Harvey Weinstein’s attorneys are appealing their client’s conviction after a Manhattan judge refused to dismiss a juror who wrote a novel about the “sexual predation of older men,” according to the Washington Post.
Weinstein’s legal team made the formal appeals request on Monday, when lawyers filed court documents claiming that the judge’s decision to allow the juror to continue hearing Weinstein’s case was a violation of his right to a fair trial.
The novelist, referred to as Juror no. 11, was appointed to the jury in January 2020, when the selection was finalized. It was known she was writing the novel at the time: When defense lawyers confronted her about the book’s contents, she said that the conduct she described in it was consensual, and maintained that she couldn’t remember her publisher using the word “predatory” to market the novel.
As part of the jury selection process, both the prosecution and defense have the ability to dismiss 20 jurors apiece, without having to provide an explanation. But Weinstein’s lawyers had used up their 20 dismissals before they had the opportunity to ask Juror no. 11 additional questions about her background.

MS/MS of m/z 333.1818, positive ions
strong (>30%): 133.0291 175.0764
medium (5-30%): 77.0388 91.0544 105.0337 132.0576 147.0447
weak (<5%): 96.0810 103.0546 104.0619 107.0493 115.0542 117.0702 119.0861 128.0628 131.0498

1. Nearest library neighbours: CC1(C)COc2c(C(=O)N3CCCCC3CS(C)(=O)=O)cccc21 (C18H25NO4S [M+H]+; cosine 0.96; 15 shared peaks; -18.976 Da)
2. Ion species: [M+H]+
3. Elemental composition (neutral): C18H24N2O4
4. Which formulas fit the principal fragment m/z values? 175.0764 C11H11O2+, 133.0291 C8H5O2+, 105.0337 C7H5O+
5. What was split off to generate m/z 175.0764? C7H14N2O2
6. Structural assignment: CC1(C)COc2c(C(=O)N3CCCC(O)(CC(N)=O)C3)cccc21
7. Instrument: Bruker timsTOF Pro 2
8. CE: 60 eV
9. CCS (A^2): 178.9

“This is my biggest fear,” Donna Rotunno, Weinstein’s lead defense attorney, told CNN after learning of the subject of the juror’s novel. Rotunno told the outlet that Juror no. 11 had listed “novel writing” under the “hobbies an interests” section of her juror’s questionnaire, but elaborated no further. “Not, ‘I am writing a book on this topic,’” Rotunno said. “Big difference.”
The same juror was also scrutinized for “reviewing books on predatory older men” the following month, when it was revealed that she had critiqued the book My Dark Vanessa, a novel about a young woman who was sexually abused as a teenager by her English teacher.
“The jury has spoken, and I believe that this conviction should not be reversed,” said Gloria Allred, the attorney for Mimi Haleyi, one of the women Weinstein was convicted of assaulting.
A spokesperson for the Manhattan district attorney’s office said the prosecution would not be commenting on the defense’s arguments until they’re back in the courtroom together: “We will respond in our brief to the court,” spokesman Danny Frost said.